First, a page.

Natya Soodeen is the only female race car driver in Barbados. She is a former world class equestrian, with many years’ experience in the saddle at the top levels of the sport. Natya has turned her passion for competition from one horsepower to another and is now an active member of the island’s motor sport scene. The Barbados Motoring Federation (BMF) has appointed Natya Soodeen 2021 as chairperson of Women in Motorsport Barbados.
WHEEL SISTERS: Natya, please introduce yourself.
Natya: My name is Natya Soodeen, everyone calls me Natz. I live in the beautiful island of Barbados. I relocated from Germany to Barbados in 2016 as my father fell ill. (I was a professional Equestrian - show jumping, in Europe and competed for Barbados up to the Pan American level)
WHEEL SISTERS: How did you get introduced to motorsport?
Natya: Racing a car was my first bucket list dream.
In 2019 I was once again standing on the sidelines cheering on my brother who races.
I decided that day that I never say to myself "one day I will race a car"!
And thus my new journey began. The following week my brother, Sacha, arranged for me to experience driving his race car on the rally track. I continued each week and about a month later entered my first race, which was a circuit race in a rented car.
I was blown away at the adrenaline rush..and was completely addicted.
After the race Sacha told me he thinks I have what it takes and I should look at getting my own car, which I did.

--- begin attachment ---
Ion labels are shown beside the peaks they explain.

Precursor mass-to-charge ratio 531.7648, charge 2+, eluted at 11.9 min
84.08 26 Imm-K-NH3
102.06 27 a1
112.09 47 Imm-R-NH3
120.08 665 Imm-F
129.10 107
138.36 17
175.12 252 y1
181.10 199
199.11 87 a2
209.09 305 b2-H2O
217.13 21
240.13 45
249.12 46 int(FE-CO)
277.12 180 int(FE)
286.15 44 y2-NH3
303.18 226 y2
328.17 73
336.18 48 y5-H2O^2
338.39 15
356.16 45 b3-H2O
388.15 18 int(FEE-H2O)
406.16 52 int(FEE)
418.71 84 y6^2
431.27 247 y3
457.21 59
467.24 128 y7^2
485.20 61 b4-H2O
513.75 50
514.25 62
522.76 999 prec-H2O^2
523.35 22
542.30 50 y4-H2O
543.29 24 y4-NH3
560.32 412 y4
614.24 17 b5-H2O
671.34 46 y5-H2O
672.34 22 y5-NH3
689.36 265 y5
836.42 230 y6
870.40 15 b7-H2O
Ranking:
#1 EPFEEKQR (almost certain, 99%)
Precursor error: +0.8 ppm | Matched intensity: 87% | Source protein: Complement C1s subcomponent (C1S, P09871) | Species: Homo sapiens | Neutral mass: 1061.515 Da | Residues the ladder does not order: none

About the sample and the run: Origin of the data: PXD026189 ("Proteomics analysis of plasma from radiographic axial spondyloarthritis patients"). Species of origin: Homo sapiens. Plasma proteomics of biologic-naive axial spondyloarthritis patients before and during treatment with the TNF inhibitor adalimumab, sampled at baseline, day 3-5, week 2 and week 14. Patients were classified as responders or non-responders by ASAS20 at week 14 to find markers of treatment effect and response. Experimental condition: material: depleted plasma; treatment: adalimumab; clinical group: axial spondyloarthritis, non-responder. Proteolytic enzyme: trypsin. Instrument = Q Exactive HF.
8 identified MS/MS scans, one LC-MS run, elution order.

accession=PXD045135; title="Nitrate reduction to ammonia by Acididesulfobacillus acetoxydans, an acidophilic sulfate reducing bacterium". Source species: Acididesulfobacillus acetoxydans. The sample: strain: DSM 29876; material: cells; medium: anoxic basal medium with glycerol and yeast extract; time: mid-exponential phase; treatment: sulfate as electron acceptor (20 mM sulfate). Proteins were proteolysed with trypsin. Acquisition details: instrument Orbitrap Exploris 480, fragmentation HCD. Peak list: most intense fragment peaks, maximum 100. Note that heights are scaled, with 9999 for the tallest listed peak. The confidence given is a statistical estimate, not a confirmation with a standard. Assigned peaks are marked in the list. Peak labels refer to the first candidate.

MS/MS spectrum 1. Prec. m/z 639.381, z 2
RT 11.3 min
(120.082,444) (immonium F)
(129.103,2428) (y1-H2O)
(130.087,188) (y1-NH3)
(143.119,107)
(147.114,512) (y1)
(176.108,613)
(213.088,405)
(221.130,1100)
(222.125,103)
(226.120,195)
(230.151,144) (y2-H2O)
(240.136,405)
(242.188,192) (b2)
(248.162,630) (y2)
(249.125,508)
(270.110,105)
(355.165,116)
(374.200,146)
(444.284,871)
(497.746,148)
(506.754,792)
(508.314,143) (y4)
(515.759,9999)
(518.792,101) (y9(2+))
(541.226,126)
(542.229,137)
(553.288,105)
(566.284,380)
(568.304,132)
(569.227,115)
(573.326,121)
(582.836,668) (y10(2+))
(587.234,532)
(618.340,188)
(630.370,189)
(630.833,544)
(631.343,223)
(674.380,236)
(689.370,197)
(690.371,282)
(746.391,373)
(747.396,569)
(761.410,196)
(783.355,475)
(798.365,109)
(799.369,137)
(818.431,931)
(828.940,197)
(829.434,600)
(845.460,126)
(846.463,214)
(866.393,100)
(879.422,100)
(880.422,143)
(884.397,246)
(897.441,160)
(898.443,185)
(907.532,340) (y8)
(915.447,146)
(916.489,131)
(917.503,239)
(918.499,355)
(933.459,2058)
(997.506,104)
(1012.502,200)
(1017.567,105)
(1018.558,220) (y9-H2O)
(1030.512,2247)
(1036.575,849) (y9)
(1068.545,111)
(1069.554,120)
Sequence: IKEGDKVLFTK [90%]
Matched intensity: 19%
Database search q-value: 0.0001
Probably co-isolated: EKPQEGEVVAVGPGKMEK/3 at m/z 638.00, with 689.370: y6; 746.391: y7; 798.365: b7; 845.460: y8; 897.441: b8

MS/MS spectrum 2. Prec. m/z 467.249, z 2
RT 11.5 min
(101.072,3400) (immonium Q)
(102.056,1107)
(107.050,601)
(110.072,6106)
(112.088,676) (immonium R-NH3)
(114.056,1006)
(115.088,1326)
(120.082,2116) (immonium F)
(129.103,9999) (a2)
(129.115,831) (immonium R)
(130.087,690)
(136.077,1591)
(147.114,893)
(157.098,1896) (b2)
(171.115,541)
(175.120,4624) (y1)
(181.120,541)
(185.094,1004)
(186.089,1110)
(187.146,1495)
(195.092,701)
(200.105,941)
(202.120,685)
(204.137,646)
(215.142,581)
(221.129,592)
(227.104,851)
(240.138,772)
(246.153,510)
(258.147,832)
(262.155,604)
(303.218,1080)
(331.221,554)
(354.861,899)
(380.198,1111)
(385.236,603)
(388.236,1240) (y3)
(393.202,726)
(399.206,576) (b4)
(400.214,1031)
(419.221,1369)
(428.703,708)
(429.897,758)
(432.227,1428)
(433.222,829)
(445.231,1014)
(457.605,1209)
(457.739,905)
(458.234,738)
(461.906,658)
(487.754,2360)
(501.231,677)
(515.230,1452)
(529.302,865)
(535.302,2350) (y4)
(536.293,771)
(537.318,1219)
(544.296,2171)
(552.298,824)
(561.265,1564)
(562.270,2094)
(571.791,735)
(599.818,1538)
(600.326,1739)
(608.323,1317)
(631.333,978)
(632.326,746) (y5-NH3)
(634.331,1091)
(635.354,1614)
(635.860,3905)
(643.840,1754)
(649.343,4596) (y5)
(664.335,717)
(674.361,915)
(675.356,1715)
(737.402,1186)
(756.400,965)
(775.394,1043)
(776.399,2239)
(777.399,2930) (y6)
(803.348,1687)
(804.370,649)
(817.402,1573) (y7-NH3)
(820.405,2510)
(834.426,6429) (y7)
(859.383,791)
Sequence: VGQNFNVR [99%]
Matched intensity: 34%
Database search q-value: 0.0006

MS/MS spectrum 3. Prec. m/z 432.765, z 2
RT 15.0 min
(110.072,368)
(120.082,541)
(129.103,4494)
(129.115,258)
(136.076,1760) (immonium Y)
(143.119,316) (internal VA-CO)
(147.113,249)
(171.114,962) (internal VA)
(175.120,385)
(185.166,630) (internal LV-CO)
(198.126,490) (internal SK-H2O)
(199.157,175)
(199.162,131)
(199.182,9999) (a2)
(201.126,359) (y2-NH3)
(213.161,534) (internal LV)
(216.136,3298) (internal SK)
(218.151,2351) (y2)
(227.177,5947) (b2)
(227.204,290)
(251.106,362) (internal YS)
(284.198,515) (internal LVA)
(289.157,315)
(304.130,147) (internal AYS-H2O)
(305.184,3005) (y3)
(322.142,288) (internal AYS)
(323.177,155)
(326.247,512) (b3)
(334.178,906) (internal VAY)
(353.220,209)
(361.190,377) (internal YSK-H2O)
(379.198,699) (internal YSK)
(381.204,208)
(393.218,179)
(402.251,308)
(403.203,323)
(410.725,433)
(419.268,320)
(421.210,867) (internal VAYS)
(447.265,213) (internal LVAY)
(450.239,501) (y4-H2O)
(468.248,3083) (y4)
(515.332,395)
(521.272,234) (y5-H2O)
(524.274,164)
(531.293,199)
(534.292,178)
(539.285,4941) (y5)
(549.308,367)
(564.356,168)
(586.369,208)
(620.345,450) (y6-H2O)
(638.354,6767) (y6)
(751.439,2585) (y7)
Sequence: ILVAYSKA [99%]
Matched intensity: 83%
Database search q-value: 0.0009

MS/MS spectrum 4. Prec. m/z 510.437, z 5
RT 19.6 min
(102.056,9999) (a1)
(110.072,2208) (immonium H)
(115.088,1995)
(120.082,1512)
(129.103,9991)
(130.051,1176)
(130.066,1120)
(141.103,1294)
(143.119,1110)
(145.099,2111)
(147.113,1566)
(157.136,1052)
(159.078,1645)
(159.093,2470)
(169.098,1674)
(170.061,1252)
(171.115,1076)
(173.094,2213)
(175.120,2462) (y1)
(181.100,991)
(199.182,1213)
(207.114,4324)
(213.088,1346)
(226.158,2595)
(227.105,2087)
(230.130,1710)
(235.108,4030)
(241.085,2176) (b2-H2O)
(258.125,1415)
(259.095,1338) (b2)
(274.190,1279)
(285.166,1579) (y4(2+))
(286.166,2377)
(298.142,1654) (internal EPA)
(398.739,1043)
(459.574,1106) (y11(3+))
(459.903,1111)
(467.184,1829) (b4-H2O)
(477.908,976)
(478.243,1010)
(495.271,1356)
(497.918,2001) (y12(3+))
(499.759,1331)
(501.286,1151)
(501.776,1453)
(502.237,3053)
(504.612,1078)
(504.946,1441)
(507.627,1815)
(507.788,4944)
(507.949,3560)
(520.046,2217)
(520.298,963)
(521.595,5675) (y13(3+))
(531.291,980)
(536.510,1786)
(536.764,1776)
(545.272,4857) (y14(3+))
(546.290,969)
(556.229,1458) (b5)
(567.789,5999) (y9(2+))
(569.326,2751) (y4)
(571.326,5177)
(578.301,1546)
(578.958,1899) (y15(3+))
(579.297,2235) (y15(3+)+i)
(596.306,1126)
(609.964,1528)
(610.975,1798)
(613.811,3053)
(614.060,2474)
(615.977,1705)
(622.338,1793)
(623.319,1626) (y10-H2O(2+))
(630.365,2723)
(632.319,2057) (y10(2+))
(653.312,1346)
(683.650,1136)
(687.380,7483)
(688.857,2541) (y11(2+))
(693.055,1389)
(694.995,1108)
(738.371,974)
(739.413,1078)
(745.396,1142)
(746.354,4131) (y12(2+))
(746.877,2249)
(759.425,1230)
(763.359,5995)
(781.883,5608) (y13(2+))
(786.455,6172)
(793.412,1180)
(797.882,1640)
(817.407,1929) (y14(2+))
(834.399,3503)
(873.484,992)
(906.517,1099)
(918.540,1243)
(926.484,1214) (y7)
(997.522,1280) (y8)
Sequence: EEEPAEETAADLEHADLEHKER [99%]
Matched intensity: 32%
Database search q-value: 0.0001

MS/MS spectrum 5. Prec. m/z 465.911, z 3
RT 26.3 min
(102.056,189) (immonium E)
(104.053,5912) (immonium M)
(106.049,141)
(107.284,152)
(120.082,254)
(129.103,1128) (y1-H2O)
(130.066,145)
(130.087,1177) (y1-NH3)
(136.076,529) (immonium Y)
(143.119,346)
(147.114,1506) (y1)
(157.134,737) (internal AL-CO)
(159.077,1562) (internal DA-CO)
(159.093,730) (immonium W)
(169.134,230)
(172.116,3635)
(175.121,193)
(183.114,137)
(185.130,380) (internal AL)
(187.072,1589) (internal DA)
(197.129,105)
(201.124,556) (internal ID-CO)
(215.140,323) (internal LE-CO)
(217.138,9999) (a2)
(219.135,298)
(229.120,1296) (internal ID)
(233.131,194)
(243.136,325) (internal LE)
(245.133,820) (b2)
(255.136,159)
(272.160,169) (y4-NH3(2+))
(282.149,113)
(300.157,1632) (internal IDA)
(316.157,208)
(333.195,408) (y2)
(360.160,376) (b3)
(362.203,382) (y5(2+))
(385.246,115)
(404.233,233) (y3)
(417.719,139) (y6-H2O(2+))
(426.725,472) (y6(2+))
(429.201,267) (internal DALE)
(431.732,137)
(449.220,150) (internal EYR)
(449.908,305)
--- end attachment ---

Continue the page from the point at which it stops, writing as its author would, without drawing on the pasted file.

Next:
Unfortunately I only had 3 races before covid. As such there has been little racing, fewer rallies. Rallies have recently opened up, unfortunately it is the end of the season.
WHEEL SISTERS: What has had the biggest impact on improving your racing skills?
Natya: There are several key points on what has impacted my racing skills thus far.
First was Geoffrey Ullyett, who worked with me very patiently. As I had no foundation, no go karting experience, he helped to set up the car to compensate for my inexperience when the car drifted and understeer.
Sacha and Chris Hoad consistently, to date, showed me driving techniques and were willing to let me sit in their car with them and also to sit in the car with me while I drove..which must have been scary at times for them! lol
John Sealy from Executive Auto, whom heads my racing pit crew, mentioned several times about the benefits of learning to drive on ice. I took his advice and went to Ice Drive Sweden for 3 full days.